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The Economics of Insurance

posted Apr 21, 2012, 11:53 AM by Simon Nguyen   [ updated Apr 21, 2012, 11:54 AM ]
Why buy insurance? This is one economic question that has been asked repeatedly. It is very difficult for some people to grasp the idea that we should pay in advance for something that has not yet happened, and only has a slight chance of ever happening.

Many people don't realize how much we rely on insurance in our everyday lives. Let say you have a big job interview at 10 AM tomorrow. It takes you approximately 15 minutes to get from your house to the interview site. But instead of leaving your house 15-20 minutes before the interview time, you decide to leave 30 minutes early. In effect, you have just insured yourself against unexpected events such as traffic jams or parking problems with 15 extra minutes of your time. I bet many of you have never considered things like this as insurance, but they are.

The most popular complaint with regards to conventional insurance is that it is too expensive. People don’t mind paying for insurance as long as the cost is at a fair value. It just does not make sense for a healthy individual to be charged the same amount for health coverage as someone who is overweight and is heavy smoker. The healthy individual is unlikely to demand as much resources as the unhealthy person. It is more efficient to charge the healthy person less and the less healthy person more.

Unfortunately, this can never come to fruition as long as government regulations and adverse selection exist. In most countries, the role of government is to have empathy for its people. It is sometimes illegal for companies to ask people about their health status or to obtain their health information. Additionally, people often lie about their health status; health records are often incomplete. Most importantly, insurance companies typically can’t charge people different rates for the same coverage.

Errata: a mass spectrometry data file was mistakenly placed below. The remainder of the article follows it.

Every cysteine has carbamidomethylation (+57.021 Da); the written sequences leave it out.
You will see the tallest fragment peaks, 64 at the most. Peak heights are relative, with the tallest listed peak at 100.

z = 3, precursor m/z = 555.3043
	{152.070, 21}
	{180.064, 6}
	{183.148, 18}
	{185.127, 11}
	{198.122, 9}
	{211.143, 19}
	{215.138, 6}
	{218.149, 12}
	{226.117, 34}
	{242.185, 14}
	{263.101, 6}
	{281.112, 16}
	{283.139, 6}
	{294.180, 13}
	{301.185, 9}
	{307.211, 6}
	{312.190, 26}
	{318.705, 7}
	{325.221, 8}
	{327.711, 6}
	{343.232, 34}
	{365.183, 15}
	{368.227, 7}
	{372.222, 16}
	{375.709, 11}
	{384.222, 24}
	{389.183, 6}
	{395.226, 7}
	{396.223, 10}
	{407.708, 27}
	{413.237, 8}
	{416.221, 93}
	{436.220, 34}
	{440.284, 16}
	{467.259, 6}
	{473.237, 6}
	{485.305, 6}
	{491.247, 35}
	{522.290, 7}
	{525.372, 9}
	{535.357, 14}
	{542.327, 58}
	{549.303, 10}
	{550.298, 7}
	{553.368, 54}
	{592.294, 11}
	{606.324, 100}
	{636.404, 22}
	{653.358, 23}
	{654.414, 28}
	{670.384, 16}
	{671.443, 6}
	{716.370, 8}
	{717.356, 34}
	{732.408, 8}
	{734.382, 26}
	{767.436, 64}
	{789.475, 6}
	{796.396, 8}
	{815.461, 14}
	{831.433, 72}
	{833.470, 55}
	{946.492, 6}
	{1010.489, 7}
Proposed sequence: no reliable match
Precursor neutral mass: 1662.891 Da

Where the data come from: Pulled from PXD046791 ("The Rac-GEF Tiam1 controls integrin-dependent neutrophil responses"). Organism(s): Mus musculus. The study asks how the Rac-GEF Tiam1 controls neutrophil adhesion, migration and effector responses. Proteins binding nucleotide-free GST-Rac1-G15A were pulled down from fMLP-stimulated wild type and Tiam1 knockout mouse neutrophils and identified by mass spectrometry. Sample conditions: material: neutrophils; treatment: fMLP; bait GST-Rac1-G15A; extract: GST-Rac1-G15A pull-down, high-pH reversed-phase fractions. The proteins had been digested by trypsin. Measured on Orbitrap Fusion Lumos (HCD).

Insurance companies do, however, have the right to deny certain applications for insurance coverage. This leads to insurance companies resorting to excluding people with preexisting medical conditions or who are older. (Note that this maneuver would be banned under President Obama's health care legislation.) 

I would love to explain further how insurance works, but that would make this article longer and render it a dull read. I do want to address the important question of whether or not life insurance is a good long term investment.

Life insurance (with fixed payoff) is never a good investment. Money loses value over time and the rate of depreciation is quite significant. For example, $100,000 in current value probably only worth about $50,000 (in equivalent value) 20 years from now. Unless you know you will die very soon (I doubt you will be able to get life insurance), you are much better off keeping what you have and investing it in something that yields a better return.

Simon Nguyen, M.A. Economics